The move to ban drilling in some Arctic waters is certain to enrage Alaskan lawmakers who are already angry about an administration plan, announced during the weekend, to provide tougher environmental protections in the Arctic National Wildlife Refuge, a 19-million-acre sanctuary that is believed to contain large reserves of oil and gas.
The proposals are part of the Interior Department's latest five-year plan, which lays out proposals to sell federal leases for oil and gas development from 2017 to 2022.
The plan is subject to months of public hearings, and could be revised, but it does not require congressional approval.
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In opening up the Atlantic Coast for drilling while closing areas off Alaska, Mr. Obama is deploying a strategy that he has frequently used in forging environmental policy — giving both the oil industry and environmentalists a win and a loss.
"The administration remains far more bullish on offshore leasing than its environmental allies would like, if less so than industry and the G.O.P. wish," said Paul Bledsoe, an Interior Department official during the Clinton administration. "Proposing new offshore leasing the same week as limiting ANWR development seems intended to strike a deliberate balance between supply expansion and environmental protection."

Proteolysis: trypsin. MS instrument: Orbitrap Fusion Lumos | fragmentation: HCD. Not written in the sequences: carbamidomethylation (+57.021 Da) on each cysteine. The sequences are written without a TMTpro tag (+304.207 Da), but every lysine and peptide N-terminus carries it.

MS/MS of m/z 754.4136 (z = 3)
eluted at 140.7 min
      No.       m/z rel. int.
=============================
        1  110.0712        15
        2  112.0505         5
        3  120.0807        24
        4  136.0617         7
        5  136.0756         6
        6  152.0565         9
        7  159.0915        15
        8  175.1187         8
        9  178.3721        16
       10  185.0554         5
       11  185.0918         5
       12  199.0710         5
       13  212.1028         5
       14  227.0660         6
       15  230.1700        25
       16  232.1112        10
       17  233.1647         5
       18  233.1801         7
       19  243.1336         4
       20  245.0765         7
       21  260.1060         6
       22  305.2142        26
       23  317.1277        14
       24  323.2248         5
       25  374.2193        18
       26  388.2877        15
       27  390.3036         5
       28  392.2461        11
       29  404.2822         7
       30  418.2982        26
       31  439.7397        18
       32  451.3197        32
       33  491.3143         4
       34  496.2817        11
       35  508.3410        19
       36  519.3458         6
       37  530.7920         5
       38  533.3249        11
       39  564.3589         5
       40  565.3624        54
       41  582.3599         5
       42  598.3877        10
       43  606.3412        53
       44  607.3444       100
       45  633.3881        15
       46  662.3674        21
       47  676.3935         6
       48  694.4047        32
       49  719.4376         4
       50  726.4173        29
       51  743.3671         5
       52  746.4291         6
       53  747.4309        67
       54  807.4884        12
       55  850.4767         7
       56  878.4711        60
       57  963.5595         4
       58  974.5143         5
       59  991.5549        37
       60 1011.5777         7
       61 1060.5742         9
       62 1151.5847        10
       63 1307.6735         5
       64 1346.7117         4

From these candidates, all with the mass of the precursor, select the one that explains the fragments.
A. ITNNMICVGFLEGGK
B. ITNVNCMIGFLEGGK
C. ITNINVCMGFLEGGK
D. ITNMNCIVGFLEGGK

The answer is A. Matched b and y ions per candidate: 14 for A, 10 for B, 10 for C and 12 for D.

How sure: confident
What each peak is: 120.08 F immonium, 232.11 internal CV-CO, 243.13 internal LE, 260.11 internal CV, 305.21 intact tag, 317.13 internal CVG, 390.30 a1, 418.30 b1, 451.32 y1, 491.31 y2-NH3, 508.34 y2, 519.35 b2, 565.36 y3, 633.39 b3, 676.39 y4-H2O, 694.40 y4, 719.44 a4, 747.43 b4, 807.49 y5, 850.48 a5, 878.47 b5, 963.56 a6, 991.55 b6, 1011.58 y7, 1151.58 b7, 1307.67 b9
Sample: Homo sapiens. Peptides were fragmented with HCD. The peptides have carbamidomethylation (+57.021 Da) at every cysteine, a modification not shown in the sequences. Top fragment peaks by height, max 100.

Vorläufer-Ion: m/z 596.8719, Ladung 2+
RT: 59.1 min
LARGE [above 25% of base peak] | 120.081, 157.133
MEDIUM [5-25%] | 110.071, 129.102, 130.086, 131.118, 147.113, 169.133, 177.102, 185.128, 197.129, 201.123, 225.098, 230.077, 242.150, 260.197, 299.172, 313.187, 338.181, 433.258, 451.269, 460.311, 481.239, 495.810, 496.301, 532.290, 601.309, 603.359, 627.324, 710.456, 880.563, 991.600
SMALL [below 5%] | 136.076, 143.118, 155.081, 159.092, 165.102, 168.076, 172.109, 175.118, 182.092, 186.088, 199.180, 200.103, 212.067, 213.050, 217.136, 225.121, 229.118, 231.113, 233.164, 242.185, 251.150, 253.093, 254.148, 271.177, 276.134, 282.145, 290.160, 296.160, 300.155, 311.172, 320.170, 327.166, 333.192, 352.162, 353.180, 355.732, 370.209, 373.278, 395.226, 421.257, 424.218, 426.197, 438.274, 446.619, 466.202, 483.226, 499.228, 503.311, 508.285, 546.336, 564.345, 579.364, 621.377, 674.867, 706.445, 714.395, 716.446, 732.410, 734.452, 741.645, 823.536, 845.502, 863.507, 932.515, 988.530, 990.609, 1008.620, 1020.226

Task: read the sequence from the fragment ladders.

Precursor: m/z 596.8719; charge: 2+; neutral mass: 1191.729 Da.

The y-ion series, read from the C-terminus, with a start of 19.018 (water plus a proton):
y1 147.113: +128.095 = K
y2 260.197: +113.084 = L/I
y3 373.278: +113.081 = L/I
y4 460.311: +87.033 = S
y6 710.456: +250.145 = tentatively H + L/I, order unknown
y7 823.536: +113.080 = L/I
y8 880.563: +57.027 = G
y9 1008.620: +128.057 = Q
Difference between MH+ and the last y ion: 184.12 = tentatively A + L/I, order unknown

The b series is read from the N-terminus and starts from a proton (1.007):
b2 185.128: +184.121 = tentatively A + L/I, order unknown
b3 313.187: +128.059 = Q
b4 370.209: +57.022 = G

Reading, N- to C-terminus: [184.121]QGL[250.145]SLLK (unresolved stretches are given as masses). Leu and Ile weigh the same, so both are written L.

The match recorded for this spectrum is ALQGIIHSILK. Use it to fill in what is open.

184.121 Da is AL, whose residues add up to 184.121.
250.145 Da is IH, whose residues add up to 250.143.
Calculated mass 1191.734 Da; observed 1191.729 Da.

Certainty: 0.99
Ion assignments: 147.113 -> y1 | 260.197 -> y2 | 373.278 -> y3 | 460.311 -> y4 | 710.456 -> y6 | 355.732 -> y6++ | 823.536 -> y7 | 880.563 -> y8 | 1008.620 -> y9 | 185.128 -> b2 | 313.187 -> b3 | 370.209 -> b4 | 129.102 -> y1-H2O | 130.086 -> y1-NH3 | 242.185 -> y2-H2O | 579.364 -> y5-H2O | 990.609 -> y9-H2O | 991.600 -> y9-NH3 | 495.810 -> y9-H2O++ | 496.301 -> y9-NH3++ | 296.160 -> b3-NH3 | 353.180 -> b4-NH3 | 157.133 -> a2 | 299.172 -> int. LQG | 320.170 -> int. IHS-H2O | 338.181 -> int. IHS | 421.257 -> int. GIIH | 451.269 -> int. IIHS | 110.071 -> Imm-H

It will not be the first time that the Obama White House has proposed offshore drilling in the Atlantic. In early 2010, before the explosion of the Deepwater Horizon rig, the administration proposed a five-year plan that would have allowed the federal government to sell drilling leases in the federal waters off Virginia. The administration abandoned that idea after the Gulf Coast spill in April.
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Environmental groups said the prospect of Atlantic drilling is a risk that could lead to a disaster like the Deepwater Horizon spill in 2010.
"Opening Atlantic waters to offshore drilling would take us in exactly the wrong direction," said Bob Deans, a spokesman for the Natural Resources Defense Council. "It would ignore the lessons of the disastrous BP blowout, the need to protect future generations from the dangers of climate change and the promise of a clean-energy future."